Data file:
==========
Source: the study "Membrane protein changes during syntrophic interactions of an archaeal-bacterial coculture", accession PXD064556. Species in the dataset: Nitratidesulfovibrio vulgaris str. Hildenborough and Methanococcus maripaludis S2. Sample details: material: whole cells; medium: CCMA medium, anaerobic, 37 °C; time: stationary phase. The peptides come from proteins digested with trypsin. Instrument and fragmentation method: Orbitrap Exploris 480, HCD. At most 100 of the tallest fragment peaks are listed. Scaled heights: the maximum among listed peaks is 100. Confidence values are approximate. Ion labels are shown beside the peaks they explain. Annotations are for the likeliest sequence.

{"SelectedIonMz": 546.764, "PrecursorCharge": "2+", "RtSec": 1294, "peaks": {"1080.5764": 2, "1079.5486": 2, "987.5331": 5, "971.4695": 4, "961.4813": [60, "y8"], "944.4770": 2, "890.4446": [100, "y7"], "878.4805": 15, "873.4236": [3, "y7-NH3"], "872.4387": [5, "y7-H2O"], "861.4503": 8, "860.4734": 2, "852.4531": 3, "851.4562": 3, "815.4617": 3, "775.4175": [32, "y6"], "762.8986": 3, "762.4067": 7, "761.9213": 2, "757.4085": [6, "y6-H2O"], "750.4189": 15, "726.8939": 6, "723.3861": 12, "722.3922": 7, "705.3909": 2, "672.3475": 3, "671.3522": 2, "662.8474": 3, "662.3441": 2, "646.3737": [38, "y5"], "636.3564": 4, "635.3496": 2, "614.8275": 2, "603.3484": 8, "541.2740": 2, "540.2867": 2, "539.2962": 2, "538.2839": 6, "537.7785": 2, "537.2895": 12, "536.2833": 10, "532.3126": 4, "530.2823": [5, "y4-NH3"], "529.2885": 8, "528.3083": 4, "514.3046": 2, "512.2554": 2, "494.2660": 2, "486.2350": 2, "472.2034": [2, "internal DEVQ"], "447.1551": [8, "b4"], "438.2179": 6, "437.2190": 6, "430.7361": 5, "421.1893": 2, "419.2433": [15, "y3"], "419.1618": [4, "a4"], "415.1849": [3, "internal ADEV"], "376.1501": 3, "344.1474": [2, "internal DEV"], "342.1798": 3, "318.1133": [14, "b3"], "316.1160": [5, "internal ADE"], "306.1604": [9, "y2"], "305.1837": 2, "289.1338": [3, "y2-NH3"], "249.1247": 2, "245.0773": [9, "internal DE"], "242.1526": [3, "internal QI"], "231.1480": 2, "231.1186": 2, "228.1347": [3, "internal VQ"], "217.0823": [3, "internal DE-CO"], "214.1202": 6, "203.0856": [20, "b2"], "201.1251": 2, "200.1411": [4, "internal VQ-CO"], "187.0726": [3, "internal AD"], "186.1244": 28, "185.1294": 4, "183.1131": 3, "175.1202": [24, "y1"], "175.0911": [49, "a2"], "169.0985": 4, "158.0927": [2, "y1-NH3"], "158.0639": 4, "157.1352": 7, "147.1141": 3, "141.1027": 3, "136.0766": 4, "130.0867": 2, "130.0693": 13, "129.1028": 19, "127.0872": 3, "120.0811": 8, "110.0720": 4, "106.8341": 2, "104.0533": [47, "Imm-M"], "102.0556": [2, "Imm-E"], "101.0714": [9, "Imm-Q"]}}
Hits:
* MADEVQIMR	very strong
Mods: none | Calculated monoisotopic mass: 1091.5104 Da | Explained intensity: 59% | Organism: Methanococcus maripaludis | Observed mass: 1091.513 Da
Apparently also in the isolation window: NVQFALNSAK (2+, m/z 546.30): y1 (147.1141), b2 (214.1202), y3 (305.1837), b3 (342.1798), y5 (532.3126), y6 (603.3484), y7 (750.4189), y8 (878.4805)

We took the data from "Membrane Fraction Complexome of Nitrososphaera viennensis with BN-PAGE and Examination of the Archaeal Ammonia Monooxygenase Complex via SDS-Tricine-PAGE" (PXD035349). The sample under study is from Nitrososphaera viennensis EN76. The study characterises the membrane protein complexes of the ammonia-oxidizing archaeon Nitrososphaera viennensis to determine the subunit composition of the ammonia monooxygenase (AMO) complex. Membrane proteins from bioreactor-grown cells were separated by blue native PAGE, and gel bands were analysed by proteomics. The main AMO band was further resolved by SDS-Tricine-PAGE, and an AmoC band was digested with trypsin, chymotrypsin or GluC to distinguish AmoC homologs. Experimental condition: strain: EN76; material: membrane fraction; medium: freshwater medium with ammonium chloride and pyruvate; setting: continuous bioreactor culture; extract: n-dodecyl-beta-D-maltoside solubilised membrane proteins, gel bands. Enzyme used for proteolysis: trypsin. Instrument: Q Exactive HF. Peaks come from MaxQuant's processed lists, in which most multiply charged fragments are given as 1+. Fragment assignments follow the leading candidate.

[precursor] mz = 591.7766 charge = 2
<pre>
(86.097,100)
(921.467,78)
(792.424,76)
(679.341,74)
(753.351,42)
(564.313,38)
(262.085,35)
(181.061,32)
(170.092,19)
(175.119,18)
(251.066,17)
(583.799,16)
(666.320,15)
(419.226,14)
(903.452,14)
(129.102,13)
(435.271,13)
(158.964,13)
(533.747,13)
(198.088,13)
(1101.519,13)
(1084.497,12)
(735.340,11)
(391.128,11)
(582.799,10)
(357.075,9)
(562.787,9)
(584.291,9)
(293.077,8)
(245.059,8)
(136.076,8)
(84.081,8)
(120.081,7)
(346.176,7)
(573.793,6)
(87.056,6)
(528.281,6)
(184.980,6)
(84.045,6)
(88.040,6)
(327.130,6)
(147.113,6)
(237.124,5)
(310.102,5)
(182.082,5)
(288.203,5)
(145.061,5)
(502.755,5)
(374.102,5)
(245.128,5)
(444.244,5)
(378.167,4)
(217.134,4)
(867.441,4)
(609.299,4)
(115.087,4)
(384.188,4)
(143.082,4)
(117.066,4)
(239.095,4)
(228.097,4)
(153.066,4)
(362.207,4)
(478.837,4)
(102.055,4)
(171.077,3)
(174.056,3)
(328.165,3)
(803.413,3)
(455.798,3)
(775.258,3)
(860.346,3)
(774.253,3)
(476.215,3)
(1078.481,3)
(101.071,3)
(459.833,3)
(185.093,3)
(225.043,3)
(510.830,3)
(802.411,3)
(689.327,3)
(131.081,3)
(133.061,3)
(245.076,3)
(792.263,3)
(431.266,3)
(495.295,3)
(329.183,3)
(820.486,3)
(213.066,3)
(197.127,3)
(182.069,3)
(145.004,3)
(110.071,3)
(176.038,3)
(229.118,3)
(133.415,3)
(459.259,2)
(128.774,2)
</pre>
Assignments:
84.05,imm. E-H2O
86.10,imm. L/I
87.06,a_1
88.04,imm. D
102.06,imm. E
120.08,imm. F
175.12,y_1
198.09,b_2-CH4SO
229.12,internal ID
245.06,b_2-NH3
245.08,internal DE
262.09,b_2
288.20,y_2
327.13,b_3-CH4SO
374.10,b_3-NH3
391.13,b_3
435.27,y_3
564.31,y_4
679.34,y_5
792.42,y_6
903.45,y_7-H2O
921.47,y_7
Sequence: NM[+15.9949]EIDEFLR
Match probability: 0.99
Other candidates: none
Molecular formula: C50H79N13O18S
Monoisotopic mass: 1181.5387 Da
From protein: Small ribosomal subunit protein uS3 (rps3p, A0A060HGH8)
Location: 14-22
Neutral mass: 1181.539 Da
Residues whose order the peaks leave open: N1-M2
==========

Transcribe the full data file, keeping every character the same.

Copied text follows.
Source: the study "Membrane protein changes during syntrophic interactions of an archaeal-bacterial coculture", accession PXD064556. Species in the dataset: Nitratidesulfovibrio vulgaris str. Hildenborough and Methanococcus maripaludis S2. Sample details: material: whole cells; medium: CCMA medium, anaerobic, 37 °C; time: stationary phase. The peptides come from proteins digested with trypsin. Instrument and fragmentation method: Orbitrap Exploris 480, HCD. At most 100 of the tallest fragment peaks are listed. Scaled heights: the maximum among listed peaks is 100. Confidence values are approximate. Ion labels are shown beside the peaks they explain. Annotations are for the likeliest sequence.

{"SelectedIonMz": 546.764, "PrecursorCharge": "2+", "RtSec": 1294, "peaks": {"1080.5764": 2, "1079.5486": 2, "987.5331": 5, "971.4695": 4, "961.4813": [60, "y8"], "944.4770": 2, "890.4446": [100, "y7"], "878.4805": 15, "873.4236": [3, "y7-NH3"], "872.4387": [5, "y7-H2O"], "861.4503": 8, "860.4734": 2, "852.4531": 3, "851.4562": 3, "815.4617": 3, "775.4175": [32, "y6"], "762.8986": 3, "762.4067": 7, "761.9213": 2, "757.4085": [6, "y6-H2O"], "750.4189": 15, "726.8939": 6, "723.3861": 12, "722.3922": 7, "705.3909": 2, "672.3475": 3, "671.3522": 2, "662.8474": 3, "662.3441": 2, "646.3737": [38, "y5"], "636.3564": 4, "635.3496": 2, "614.8275": 2, "603.3484": 8, "541.2740": 2, "540.2867": 2, "539.2962": 2, "538.2839": 6, "537.7785": 2, "537.2895": 12, "536.2833": 10, "532.3126": 4, "530.2823": [5, "y4-NH3"], "529.2885": 8, "528.3083": 4, "514.3046": 2, "512.2554": 2, "494.2660": 2, "486.2350": 2, "472.2034": [2, "internal DEVQ"], "447.1551": [8, "b4"], "438.2179": 6, "437.2190": 6, "430.7361": 5, "421.1893": 2, "419.2433": [15, "y3"], "419.1618": [4, "a4"], "415.1849": [3, "internal ADEV"], "376.1501": 3, "344.1474": [2, "internal DEV"], "342.1798": 3, "318.1133": [14, "b3"], "316.1160": [5, "internal ADE"], "306.1604": [9, "y2"], "305.1837": 2, "289.1338": [3, "y2-NH3"], "249.1247": 2, "245.0773": [9, "internal DE"], "242.1526": [3, "internal QI"], "231.1480": 2, "231.1186": 2, "228.1347": [3, "internal VQ"], "217.0823": [3, "internal DE-CO"], "214.1202": 6, "203.0856": [20, "b2"], "201.1251": 2, "200.1411": [4, "internal VQ-CO"], "187.0726": [3, "internal AD"], "186.1244": 28, "185.1294": 4, "183.1131": 3, "175.1202": [24, "y1"], "175.0911": [49, "a2"], "169.0985": 4, "158.0927": [2, "y1-NH3"], "158.0639": 4, "157.1352": 7, "147.1141": 3, "141.1027": 3, "136.0766": 4, "130.0867": 2, "130.0693": 13, "129.1028": 19, "127.0872": 3, "120.0811": 8, "110.0720": 4, "106.8341": 2, "104.0533": [47, "Imm-M"], "102.0556": [2, "Imm-E"], "101.0714": [9, "Imm-Q"]}}
Hits:
* MADEVQIMR	very strong
Mods: none | Calculated monoisotopic mass: 1091.5104 Da | Explained intensity: 59% | Organism: Methanococcus maripaludis | Observed mass: 1091.513 Da
Apparently also in the isolation window: NVQFALNSAK (2+, m/z 546.30): y1 (147.1141), b2 (214.1202), y3 (305.1837), b3 (342.1798), y5 (532.3126), y6 (603.3484), y7 (750.4189), y8 (878.4805)

We took the data from "Membrane Fraction Complexome of Nitrososphaera viennensis with BN-PAGE and Examination of the Archaeal Ammonia Monooxygenase Complex via SDS-Tricine-PAGE" (PXD035349). The sample under study is from Nitrososphaera viennensis EN76. The study characterises the membrane protein complexes of the ammonia-oxidizing archaeon Nitrososphaera viennensis to determine the subunit composition of the ammonia monooxygenase (AMO) complex. Membrane proteins from bioreactor-grown cells were separated by blue native PAGE, and gel bands were analysed by proteomics. The main AMO band was further resolved by SDS-Tricine-PAGE, and an AmoC band was digested with trypsin, chymotrypsin or GluC to distinguish AmoC homologs. Experimental condition: strain: EN76; material: membrane fraction; medium: freshwater medium with ammonium chloride and pyruvate; setting: continuous bioreactor culture; extract: n-dodecyl-beta-D-maltoside solubilised membrane proteins, gel bands. Enzyme used for proteolysis: trypsin. Instrument: Q Exactive HF. Peaks come from MaxQuant's processed lists, in which most multiply charged fragments are given as 1+. Fragment assignments follow the leading candidate.

[precursor] mz = 591.7766 charge = 2
<pre>
(86.097,100)
(921.467,78)
(792.424,76)
(679.341,74)
(753.351,42)
(564.313,38)
(262.085,35)
(181.061,32)
(170.092,19)
(175.119,18)
(251.066,17)
(583.799,16)
(666.320,15)
(419.226,14)
(903.452,14)
(129.102,13)
(435.271,13)
(158.964,13)
(533.747,13)
(198.088,13)
(1101.519,13)
(1084.497,12)
(735.340,11)
(391.128,11)
(582.799,10)
(357.075,9)
(562.787,9)
(584.291,9)
(293.077,8)
(245.059,8)
(136.076,8)
(84.081,8)
(120.081,7)
(346.176,7)
(573.793,6)
(87.056,6)
(528.281,6)
(184.980,6)
(84.045,6)
(88.040,6)
(327.130,6)
(147.113,6)
(237.124,5)
(310.102,5)
(182.082,5)
(288.203,5)
(145.061,5)
(502.755,5)
(374.102,5)
(245.128,5)
(444.244,5)
(378.167,4)
(217.134,4)
(867.441,4)
(609.299,4)
(115.087,4)
(384.188,4)
(143.082,4)
(117.066,4)
(239.095,4)
(228.097,4)
(153.066,4)
(362.207,4)
(478.837,4)
(102.055,4)
(171.077,3)
(174.056,3)
(328.165,3)
(803.413,3)
(455.798,3)
(775.258,3)
(860.346,3)
(774.253,3)
(476.215,3)
(1078.481,3)
(101.071,3)
(459.833,3)
(185.093,3)
(225.043,3)
(510.830,3)
(802.411,3)
(689.327,3)
(131.081,3)
(133.061,3)
(245.076,3)
(792.263,3)
(431.266,3)
(495.295,3)
(329.183,3)
(820.486,3)
(213.066,3)
(197.127,3)
(182.069,3)
(145.004,3)
(110.071,3)
(176.038,3)
(229.118,3)
(133.415,3)
(459.259,2)
(128.774,2)
</pre>
Assignments:
84.05,imm. E-H2O
86.10,imm. L/I
87.06,a_1
88.04,imm. D
102.06,imm. E
120.08,imm. F
175.12,y_1
198.09,b_2-CH4SO
229.12,internal ID
245.06,b_2-NH3
245.08,internal DE
262.09,b_2
288.20,y_2
327.13,b_3-CH4SO
374.10,b_3-NH3
391.13,b_3
435.27,y_3
564.31,y_4
679.34,y_5
792.42,y_6
903.45,y_7-H2O
921.47,y_7
Sequence: NM[+15.9949]EIDEFLR
Match probability: 0.99
Other candidates: none
Molecular formula: C50H79N13O18S
Monoisotopic mass: 1181.5387 Da
From protein: Small ribosomal subunit protein uS3 (rps3p, A0A060HGH8)
Location: 14-22
Neutral mass: 1181.539 Da
Residues whose order the peaks leave open: N1-M2